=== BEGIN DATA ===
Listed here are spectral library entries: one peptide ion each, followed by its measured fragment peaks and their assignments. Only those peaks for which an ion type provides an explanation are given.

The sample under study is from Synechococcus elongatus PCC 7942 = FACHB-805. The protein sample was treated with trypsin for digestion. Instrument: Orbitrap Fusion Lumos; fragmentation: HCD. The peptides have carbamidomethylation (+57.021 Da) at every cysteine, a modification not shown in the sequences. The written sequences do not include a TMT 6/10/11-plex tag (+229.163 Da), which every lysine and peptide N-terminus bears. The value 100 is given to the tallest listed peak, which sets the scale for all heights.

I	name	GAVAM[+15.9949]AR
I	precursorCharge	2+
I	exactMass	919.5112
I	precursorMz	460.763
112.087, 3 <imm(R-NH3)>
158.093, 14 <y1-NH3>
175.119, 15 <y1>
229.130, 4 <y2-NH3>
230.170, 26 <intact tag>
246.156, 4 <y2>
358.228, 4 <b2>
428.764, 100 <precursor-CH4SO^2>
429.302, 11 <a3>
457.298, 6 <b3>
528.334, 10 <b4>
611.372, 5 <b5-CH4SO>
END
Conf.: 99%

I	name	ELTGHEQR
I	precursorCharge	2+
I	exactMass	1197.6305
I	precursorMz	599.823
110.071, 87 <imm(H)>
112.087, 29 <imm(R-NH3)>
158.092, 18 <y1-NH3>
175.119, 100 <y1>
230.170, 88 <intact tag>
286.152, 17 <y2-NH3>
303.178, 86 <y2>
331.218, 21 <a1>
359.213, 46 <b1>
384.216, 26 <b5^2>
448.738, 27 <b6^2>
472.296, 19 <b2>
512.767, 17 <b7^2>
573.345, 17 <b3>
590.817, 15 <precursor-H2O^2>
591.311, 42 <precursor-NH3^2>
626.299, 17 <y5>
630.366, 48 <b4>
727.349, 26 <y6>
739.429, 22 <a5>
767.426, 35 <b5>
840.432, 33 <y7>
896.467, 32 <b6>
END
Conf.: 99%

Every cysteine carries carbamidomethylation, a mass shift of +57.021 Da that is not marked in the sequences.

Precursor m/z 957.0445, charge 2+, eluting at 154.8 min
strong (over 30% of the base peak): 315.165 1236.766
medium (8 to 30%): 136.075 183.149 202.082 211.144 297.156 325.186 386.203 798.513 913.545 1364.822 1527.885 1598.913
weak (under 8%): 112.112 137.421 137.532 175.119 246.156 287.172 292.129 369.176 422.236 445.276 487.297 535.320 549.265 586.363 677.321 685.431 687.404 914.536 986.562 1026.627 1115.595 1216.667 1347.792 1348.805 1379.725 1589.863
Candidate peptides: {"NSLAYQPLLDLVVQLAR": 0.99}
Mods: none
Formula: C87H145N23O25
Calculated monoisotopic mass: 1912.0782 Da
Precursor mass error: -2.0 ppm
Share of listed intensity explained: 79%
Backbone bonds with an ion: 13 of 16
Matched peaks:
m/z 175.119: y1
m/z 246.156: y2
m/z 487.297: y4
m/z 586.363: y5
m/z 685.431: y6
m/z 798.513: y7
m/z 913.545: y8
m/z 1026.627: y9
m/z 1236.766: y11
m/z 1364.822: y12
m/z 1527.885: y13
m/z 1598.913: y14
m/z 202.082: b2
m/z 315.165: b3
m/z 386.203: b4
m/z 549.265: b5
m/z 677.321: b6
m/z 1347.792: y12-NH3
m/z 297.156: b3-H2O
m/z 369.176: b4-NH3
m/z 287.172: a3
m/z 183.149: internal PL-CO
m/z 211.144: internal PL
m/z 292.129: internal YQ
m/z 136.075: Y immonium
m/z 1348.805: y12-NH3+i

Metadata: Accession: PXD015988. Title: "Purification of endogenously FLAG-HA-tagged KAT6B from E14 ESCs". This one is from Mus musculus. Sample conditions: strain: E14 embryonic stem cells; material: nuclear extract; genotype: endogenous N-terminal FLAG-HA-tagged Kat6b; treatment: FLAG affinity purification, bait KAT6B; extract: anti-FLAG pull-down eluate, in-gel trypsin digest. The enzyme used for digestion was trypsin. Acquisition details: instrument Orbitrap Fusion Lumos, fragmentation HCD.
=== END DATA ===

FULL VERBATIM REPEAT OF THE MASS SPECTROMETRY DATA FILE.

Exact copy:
Listed here are spectral library entries: one peptide ion each, followed by its measured fragment peaks and their assignments. Only those peaks for which an ion type provides an explanation are given.

The sample under study is from Synechococcus elongatus PCC 7942 = FACHB-805. The protein sample was treated with trypsin for digestion. Instrument: Orbitrap Fusion Lumos; fragmentation: HCD. The peptides have carbamidomethylation (+57.021 Da) at every cysteine, a modification not shown in the sequences. The written sequences do not include a TMT 6/10/11-plex tag (+229.163 Da), which every lysine and peptide N-terminus bears. The value 100 is given to the tallest listed peak, which sets the scale for all heights.

I	name	GAVAM[+15.9949]AR
I	precursorCharge	2+
I	exactMass	919.5112
I	precursorMz	460.763
112.087, 3 <imm(R-NH3)>
158.093, 14 <y1-NH3>
175.119, 15 <y1>
229.130, 4 <y2-NH3>
230.170, 26 <intact tag>
246.156, 4 <y2>
358.228, 4 <b2>
428.764, 100 <precursor-CH4SO^2>
429.302, 11 <a3>
457.298, 6 <b3>
528.334, 10 <b4>
611.372, 5 <b5-CH4SO>
END
Conf.: 99%

I	name	ELTGHEQR
I	precursorCharge	2+
I	exactMass	1197.6305
I	precursorMz	599.823
110.071, 87 <imm(H)>
112.087, 29 <imm(R-NH3)>
158.092, 18 <y1-NH3>
175.119, 100 <y1>
230.170, 88 <intact tag>
286.152, 17 <y2-NH3>
303.178, 86 <y2>
331.218, 21 <a1>
359.213, 46 <b1>
384.216, 26 <b5^2>
448.738, 27 <b6^2>
472.296, 19 <b2>
512.767, 17 <b7^2>
573.345, 17 <b3>
590.817, 15 <precursor-H2O^2>
591.311, 42 <precursor-NH3^2>
626.299, 17 <y5>
630.366, 48 <b4>
727.349, 26 <y6>
739.429, 22 <a5>
767.426, 35 <b5>
840.432, 33 <y7>
896.467, 32 <b6>
END
Conf.: 99%

Every cysteine carries carbamidomethylation, a mass shift of +57.021 Da that is not marked in the sequences.

Precursor m/z 957.0445, charge 2+, eluting at 154.8 min
strong (over 30% of the base peak): 315.165 1236.766
medium (8 to 30%): 136.075 183.149 202.082 211.144 297.156 325.186 386.203 798.513 913.545 1364.822 1527.885 1598.913
weak (under 8%): 112.112 137.421 137.532 175.119 246.156 287.172 292.129 369.176 422.236 445.276 487.297 535.320 549.265 586.363 677.321 685.431 687.404 914.536 986.562 1026.627 1115.595 1216.667 1347.792 1348.805 1379.725 1589.863
Candidate peptides: {"NSLAYQPLLDLVVQLAR": 0.99}
Mods: none
Formula: C87H145N23O25
Calculated monoisotopic mass: 1912.0782 Da
Precursor mass error: -2.0 ppm
Share of listed intensity explained: 79%
Backbone bonds with an ion: 13 of 16
Matched peaks:
m/z 175.119: y1
m/z 246.156: y2
m/z 487.297: y4
m/z 586.363: y5
m/z 685.431: y6
m/z 798.513: y7
m/z 913.545: y8
m/z 1026.627: y9
m/z 1236.766: y11
m/z 1364.822: y12
m/z 1527.885: y13
m/z 1598.913: y14
m/z 202.082: b2
m/z 315.165: b3
m/z 386.203: b4
m/z 549.265: b5
m/z 677.321: b6
m/z 1347.792: y12-NH3
m/z 297.156: b3-H2O
m/z 369.176: b4-NH3
m/z 287.172: a3
m/z 183.149: internal PL-CO
m/z 211.144: internal PL
m/z 292.129: internal YQ
m/z 136.075: Y immonium
m/z 1348.805: y12-NH3+i

Metadata: Accession: PXD015988. Title: "Purification of endogenously FLAG-HA-tagged KAT6B from E14 ESCs". This one is from Mus musculus. Sample conditions: strain: E14 embryonic stem cells; material: nuclear extract; genotype: endogenous N-terminal FLAG-HA-tagged Kat6b; treatment: FLAG affinity purification, bait KAT6B; extract: anti-FLAG pull-down eluate, in-gel trypsin digest. The enzyme used for digestion was trypsin. Acquisition details: instrument Orbitrap Fusion Lumos, fragmentation HCD.